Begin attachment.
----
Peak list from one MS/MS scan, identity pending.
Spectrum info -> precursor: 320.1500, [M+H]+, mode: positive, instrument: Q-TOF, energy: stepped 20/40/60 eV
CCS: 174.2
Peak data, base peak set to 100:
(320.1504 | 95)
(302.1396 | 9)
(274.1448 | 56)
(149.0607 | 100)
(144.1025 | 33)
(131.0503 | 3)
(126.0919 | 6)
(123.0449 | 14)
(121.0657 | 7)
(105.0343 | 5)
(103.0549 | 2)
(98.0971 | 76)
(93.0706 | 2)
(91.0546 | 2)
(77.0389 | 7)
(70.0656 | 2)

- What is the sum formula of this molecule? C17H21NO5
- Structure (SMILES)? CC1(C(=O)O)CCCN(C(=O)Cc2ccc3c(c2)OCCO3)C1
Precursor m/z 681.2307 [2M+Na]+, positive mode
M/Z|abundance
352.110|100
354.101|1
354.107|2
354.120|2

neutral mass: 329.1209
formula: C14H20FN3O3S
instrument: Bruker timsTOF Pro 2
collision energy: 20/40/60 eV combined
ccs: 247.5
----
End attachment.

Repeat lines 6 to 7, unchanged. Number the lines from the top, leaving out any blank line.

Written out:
(302.1396 | 9)
(274.1448 | 56)